Mental Health tips during Covid-19 (Coronavirus)

By R. Ryan S Patel DO, FAPA OSU-CCS Psychiatrist

Global disease outbreaks can be stressful, especially when it starts to impact your everyday life.

While different people react differently to this type of stress, common reactions can be:

  • Anxiety
  • Fear of the unknown
  • Change in sleep, eating habits and increased use of alcohol or drugs as a way to cope.

The Center for Disease Control (CDC) recommends the following ways to support yourself (1):

  • While it’s important to educate yourself to reduce the fear of unknown, Avoid excessive exposure to media coverage of COVID-19.
    • Take breaks from watching, reading, or listening to news stories. It can be upsetting to hear about the crisis and see images repeatedly.
  • Take care of your body. Take deep breaths, stretch or meditate. Try to eat healthy, well-balanced meals, exercise regularly, get plenty of sleep and avoid alcohol and drugs.
  • Make time to unwind and remind yourself that strong feelings will fade. Try to do some other activities you enjoy to return to your normal life.
  • Connect with others.
    • Share your concerns and how you are feeling with a friend or family member. Maintain healthy relationships.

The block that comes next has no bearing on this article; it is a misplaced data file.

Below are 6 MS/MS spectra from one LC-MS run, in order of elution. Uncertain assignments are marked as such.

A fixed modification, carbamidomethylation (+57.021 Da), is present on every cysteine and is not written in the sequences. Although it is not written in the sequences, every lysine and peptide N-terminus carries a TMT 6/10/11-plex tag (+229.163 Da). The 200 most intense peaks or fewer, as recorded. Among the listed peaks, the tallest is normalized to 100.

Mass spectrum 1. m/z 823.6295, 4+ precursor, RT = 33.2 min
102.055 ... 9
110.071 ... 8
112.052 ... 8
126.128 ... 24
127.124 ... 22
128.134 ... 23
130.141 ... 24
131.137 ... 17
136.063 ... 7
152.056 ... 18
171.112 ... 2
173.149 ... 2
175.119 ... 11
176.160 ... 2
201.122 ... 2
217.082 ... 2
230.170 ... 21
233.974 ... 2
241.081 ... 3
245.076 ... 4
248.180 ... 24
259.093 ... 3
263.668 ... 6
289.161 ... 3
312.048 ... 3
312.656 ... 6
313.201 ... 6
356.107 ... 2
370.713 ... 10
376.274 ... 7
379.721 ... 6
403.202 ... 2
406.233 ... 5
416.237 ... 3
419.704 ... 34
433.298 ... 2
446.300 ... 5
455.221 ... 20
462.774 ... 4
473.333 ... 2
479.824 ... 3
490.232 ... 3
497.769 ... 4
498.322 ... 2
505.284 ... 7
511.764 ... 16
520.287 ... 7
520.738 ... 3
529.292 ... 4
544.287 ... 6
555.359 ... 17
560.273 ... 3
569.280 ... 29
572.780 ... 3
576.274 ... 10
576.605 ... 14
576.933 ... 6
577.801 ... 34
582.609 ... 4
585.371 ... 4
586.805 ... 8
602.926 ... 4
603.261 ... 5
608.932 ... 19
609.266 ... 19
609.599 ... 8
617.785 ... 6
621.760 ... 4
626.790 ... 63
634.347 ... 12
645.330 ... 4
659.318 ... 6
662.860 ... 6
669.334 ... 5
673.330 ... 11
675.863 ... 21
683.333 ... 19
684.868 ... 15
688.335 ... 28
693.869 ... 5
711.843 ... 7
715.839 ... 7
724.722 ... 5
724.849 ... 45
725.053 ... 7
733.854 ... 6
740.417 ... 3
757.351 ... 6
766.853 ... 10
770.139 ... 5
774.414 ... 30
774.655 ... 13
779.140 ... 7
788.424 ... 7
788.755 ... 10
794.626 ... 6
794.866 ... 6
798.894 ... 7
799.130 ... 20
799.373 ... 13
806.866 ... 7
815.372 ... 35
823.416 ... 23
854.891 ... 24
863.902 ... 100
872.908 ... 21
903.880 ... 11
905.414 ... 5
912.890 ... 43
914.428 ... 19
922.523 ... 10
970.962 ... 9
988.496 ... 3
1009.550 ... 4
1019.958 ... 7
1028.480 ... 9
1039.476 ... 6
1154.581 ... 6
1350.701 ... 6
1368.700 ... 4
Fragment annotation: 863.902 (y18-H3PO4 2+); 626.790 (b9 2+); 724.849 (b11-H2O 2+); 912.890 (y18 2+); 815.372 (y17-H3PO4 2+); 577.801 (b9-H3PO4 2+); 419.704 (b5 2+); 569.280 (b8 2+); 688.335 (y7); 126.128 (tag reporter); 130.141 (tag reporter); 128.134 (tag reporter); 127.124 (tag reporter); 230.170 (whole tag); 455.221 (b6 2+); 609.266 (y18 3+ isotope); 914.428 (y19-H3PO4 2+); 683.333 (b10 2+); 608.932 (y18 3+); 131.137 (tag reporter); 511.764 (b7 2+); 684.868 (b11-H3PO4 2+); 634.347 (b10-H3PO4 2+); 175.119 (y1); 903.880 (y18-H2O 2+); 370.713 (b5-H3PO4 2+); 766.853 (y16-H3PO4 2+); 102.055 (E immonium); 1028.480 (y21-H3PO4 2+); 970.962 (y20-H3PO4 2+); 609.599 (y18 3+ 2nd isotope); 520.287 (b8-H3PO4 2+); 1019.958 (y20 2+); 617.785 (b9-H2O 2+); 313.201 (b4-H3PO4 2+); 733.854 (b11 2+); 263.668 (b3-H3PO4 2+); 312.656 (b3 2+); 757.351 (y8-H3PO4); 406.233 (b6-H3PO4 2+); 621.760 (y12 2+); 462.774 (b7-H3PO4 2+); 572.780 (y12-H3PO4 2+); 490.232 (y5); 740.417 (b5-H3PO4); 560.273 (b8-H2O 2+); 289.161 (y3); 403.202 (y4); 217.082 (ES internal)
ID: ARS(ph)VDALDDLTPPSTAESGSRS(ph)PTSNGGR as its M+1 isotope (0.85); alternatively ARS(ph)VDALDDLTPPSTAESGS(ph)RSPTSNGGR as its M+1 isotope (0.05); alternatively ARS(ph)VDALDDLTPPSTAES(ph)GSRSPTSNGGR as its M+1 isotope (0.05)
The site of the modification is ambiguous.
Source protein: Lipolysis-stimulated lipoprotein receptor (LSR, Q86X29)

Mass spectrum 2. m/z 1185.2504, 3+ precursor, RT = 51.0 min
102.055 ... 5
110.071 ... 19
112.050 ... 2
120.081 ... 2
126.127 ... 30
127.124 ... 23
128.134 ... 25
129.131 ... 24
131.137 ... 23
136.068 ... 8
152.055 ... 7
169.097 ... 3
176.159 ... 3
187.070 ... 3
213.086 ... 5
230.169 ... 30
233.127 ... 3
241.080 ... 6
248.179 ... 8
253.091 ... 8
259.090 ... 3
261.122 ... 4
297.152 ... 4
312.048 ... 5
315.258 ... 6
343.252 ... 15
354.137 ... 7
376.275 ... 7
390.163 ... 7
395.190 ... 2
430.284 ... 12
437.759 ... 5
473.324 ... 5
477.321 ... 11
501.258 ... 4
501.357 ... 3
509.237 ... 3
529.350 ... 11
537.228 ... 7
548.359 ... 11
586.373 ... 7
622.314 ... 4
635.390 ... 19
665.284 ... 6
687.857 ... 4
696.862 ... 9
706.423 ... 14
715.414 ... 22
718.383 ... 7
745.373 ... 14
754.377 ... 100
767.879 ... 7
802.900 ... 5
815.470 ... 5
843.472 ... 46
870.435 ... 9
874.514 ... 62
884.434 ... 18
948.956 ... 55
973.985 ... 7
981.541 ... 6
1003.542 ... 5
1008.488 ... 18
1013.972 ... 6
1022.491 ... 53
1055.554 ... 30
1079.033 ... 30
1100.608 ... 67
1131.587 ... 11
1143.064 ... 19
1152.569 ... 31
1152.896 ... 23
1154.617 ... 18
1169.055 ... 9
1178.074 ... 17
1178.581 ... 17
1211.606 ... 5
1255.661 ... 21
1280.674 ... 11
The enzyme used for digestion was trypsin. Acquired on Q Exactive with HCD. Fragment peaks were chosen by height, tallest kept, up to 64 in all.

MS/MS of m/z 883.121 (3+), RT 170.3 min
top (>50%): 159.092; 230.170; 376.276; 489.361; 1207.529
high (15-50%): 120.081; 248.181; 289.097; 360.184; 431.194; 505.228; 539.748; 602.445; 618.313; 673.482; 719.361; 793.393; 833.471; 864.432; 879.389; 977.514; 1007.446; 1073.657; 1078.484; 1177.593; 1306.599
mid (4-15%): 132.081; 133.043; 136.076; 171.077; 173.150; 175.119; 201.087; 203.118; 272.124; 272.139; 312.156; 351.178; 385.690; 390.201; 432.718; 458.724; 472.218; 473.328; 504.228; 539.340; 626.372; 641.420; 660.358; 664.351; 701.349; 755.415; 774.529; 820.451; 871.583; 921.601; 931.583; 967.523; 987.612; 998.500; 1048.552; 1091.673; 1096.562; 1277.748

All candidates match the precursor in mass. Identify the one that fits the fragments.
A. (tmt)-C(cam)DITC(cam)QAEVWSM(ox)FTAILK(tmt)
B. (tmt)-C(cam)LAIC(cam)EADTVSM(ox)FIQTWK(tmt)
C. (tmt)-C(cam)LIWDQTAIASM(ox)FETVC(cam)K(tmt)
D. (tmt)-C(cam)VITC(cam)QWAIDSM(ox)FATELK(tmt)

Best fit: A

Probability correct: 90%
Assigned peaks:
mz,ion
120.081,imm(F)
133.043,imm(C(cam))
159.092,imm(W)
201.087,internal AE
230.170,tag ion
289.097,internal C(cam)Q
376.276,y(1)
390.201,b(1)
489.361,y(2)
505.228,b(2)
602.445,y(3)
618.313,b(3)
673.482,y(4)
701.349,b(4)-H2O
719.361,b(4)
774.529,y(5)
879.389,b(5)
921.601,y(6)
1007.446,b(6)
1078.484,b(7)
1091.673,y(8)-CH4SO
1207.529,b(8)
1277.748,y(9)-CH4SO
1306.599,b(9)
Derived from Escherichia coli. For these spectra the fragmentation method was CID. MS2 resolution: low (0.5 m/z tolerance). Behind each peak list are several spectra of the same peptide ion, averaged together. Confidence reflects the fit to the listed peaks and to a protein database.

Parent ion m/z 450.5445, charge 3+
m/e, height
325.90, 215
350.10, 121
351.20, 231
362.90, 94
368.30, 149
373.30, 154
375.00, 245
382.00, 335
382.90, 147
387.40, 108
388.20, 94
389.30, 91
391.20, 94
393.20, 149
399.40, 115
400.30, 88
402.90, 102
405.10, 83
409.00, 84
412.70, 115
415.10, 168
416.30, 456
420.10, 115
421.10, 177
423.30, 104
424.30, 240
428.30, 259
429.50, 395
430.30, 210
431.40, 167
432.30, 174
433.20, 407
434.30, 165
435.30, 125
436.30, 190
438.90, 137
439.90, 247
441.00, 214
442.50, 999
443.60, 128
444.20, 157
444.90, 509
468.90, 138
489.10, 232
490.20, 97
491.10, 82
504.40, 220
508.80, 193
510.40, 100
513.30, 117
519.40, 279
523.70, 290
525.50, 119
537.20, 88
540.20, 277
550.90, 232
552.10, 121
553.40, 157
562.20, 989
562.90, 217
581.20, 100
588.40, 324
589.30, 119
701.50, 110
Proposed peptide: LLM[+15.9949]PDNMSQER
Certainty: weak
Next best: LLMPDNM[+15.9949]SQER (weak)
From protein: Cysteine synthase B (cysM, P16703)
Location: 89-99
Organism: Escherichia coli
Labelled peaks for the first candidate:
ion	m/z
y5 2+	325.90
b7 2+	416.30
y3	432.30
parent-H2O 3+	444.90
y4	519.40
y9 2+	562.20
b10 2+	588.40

• Try to plan time to communicate with those in your support system.
      • If in person interaction with others is not possible, a phone call or video chat may be an option to consider.
    • Keep social distancing in mind.  CDC recommendations for social distancing (Remaining out of places where people meet or gather, avoiding local public transportation (e.g., bus, subway, taxi, rideshare), and maintaining distance.
  • Maintain a sense of hope and positive thinking.

The following are adapted from National Library of Medicine (2):

  • Recognize and accept the things you can’t change.  This can help you let go and not get upset. For instance, you might not change rush hour traffic, but you can look for ways to relax during your commute, such as listening to a podcast or book.
  • Avoid stressful triggers when possible. For example, if your family squabbles during the holidays, give yourself a breather and go out for a walk or drive.
  • Exercise. Regular exercise or physical activity most days for about 30 minutes can help your brain release chemicals that make you feel good, and help you release built-up energy or frustration.
  • Change your outlook. Are you being too negative? Work on more positive attitude toward challenges by replacing negative thoughts with more positive ones.